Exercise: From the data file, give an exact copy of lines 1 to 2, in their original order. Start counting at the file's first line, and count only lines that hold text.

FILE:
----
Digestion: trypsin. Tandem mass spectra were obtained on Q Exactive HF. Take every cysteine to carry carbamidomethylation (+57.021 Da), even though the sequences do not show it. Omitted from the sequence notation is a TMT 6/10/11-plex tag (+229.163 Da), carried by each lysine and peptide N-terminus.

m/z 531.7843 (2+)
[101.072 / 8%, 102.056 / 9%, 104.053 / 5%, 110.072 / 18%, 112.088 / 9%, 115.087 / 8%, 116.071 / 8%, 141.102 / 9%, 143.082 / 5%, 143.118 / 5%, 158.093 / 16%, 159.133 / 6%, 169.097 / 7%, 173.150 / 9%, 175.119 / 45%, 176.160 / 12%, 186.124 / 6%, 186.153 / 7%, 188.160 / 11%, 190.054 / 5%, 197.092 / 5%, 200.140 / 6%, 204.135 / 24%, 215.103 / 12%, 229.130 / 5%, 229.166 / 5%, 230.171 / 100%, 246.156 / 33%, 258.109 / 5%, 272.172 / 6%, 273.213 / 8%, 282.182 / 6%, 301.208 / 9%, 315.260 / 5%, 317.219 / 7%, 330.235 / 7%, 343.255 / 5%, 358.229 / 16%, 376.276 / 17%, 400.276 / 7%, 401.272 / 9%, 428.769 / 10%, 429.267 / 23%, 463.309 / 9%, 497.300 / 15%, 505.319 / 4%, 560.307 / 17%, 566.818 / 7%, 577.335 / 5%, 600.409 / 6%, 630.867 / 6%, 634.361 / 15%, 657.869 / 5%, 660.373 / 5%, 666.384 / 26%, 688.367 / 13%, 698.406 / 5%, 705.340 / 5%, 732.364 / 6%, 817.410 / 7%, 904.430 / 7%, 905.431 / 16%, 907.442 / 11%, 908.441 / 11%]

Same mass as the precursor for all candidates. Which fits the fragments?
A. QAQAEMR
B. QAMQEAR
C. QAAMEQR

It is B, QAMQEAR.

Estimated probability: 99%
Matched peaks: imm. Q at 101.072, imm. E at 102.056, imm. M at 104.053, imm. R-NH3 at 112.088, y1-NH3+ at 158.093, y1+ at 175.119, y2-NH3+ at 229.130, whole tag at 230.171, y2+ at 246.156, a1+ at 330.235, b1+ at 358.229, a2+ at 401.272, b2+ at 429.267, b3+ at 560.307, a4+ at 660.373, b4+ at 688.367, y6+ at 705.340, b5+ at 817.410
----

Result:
Digestion: trypsin. Tandem mass spectra were obtained on Q Exactive HF. Take every cysteine to carry carbamidomethylation (+57.021 Da), even though the sequences do not show it. Omitted from the sequence notation is a TMT 6/10/11-plex tag (+229.163 Da), carried by each lysine and peptide N-terminus.

m/z 531.7843 (2+)